A survey found that weekly churchgoers are the only group of Americans whose mental health did not decline in 2020.
The numbers: Gallup’s annual wellness survey, released in December, found an overall decrease in Americans reporting “excellent” mental health from 2019.
- Among those who attend religious services seldom or never, the rate fell from 42% to 29%.
- But Americans who attend religious services weekly were more likely to report excellent mental health than last year, 46% versus 42%.
Gallup pointed to the coronavirus pandemic, poor perceived race relations and the 2020 election as possible challenges to Americans’ mental health.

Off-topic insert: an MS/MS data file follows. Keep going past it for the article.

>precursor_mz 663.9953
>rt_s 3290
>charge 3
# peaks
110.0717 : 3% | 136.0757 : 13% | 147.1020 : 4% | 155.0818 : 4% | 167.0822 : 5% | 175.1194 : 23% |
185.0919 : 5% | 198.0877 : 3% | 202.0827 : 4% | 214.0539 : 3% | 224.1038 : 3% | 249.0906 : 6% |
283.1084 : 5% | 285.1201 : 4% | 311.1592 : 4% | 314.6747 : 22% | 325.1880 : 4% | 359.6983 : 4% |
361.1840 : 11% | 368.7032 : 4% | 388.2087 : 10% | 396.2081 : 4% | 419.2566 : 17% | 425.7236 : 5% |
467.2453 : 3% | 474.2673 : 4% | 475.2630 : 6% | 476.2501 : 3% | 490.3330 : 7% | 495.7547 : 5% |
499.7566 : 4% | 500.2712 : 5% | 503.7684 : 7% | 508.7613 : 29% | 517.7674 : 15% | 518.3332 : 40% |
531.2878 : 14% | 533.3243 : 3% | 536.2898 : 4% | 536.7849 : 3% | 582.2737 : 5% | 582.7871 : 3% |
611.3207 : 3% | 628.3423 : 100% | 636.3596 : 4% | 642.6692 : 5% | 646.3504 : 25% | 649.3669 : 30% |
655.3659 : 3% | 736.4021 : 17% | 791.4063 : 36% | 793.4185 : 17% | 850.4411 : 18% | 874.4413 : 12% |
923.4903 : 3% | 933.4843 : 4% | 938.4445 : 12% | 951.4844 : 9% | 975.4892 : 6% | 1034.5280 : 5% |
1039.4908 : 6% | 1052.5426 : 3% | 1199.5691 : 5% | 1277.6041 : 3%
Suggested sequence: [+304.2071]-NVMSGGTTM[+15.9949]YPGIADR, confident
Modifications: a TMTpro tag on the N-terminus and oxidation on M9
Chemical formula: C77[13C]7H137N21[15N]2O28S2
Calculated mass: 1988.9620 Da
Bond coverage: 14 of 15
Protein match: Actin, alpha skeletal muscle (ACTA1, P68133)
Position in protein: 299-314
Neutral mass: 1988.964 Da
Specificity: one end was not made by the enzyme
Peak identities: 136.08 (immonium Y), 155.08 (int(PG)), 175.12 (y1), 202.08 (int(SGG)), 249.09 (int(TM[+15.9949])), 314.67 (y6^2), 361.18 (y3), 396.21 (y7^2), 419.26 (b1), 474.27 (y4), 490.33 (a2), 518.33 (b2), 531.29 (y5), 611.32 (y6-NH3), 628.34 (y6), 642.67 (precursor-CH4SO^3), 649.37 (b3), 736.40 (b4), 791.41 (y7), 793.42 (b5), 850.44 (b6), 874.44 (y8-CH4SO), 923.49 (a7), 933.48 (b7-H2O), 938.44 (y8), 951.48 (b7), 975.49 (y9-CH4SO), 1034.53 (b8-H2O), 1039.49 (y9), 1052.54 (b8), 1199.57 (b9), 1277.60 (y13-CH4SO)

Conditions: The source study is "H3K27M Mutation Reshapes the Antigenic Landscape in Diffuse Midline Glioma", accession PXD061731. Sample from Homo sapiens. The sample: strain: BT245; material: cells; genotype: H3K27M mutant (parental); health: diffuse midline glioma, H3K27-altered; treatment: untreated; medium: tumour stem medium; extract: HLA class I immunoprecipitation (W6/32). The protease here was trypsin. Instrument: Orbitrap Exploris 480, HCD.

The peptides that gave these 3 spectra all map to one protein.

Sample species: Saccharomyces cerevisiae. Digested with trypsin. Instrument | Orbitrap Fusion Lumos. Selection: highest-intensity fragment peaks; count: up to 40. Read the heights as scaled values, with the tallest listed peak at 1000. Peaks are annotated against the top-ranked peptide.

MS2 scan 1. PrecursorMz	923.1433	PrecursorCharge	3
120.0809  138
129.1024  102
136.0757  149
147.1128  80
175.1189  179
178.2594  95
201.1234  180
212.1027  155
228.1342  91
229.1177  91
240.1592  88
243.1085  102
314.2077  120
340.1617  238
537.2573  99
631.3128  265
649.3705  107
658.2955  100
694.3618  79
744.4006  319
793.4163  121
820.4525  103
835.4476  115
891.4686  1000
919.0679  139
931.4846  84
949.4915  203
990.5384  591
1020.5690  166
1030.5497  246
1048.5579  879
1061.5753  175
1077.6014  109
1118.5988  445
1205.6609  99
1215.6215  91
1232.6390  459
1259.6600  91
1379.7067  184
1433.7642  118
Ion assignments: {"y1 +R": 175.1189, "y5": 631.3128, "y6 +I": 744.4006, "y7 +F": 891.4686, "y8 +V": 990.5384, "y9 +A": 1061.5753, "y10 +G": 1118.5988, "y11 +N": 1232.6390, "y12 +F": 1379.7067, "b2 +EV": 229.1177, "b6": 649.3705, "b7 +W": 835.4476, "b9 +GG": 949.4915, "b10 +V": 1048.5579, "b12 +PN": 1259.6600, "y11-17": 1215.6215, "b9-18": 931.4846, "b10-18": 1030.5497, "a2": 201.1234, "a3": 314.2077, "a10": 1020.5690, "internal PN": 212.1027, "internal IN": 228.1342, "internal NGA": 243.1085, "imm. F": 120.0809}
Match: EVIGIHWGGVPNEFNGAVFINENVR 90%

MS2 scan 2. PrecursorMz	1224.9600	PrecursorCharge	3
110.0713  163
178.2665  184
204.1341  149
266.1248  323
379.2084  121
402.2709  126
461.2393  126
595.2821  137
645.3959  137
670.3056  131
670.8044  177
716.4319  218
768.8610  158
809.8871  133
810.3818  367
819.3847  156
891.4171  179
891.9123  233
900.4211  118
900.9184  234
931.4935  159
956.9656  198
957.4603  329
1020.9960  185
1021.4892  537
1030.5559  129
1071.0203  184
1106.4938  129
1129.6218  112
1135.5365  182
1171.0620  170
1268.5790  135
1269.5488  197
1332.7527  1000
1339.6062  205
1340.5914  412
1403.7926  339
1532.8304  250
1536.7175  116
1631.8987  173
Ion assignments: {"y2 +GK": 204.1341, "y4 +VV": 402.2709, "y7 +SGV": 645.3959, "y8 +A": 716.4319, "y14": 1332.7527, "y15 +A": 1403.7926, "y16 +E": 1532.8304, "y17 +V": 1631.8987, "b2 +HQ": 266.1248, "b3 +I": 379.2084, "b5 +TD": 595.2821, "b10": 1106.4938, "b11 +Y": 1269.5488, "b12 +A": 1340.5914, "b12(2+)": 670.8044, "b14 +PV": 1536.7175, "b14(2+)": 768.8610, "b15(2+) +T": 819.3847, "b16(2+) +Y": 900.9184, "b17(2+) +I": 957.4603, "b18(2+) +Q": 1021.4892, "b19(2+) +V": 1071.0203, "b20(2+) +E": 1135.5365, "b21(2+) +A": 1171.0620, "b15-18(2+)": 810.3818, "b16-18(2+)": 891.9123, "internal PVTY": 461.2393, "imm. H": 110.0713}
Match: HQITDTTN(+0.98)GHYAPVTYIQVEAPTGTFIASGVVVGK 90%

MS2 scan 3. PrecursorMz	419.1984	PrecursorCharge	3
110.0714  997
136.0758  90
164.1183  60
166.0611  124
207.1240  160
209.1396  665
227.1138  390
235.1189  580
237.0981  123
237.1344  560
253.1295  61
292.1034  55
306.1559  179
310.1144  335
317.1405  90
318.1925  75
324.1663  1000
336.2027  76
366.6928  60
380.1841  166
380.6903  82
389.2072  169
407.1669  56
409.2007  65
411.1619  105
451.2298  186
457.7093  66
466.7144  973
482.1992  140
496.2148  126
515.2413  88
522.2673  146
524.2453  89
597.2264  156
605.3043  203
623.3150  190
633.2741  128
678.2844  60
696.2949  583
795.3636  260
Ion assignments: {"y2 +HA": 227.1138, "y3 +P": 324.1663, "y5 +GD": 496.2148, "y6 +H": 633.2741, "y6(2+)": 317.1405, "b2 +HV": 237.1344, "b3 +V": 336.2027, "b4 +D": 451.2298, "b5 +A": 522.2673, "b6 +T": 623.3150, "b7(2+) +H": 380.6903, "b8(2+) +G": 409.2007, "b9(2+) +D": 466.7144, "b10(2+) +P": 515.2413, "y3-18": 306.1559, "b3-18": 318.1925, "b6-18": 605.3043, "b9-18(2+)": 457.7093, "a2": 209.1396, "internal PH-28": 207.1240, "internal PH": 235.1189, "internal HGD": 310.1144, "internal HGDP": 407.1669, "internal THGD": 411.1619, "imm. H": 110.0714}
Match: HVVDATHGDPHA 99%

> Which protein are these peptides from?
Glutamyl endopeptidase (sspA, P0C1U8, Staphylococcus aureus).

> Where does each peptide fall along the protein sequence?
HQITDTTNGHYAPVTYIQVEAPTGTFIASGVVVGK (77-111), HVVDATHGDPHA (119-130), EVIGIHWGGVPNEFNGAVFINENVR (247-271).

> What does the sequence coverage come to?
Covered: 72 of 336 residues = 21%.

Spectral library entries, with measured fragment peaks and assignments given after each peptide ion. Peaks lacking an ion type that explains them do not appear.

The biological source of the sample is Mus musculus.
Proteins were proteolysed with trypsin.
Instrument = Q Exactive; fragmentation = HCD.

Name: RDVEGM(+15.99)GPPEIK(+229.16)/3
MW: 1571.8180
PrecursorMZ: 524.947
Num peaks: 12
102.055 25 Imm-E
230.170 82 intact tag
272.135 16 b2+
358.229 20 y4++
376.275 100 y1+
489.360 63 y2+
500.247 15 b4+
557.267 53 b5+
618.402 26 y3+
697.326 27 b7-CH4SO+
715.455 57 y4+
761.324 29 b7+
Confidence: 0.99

Republicans reported a larger overall decline in mental health than did Democrats or Independents, with 41% feeling excellent compared to 56% in 2019.
- Evangelicals, the largest U.S. religious group, voted overwhelmingly for President Donald Trump, who lost the 2020 election.
- “This suggests that there is something powerful about the communal religious experience,” said Tyler J. VanderWeele, a professor of epidemiology at Harvard. “These are systems of thought and practice shaped over millennia, and they are powerful.”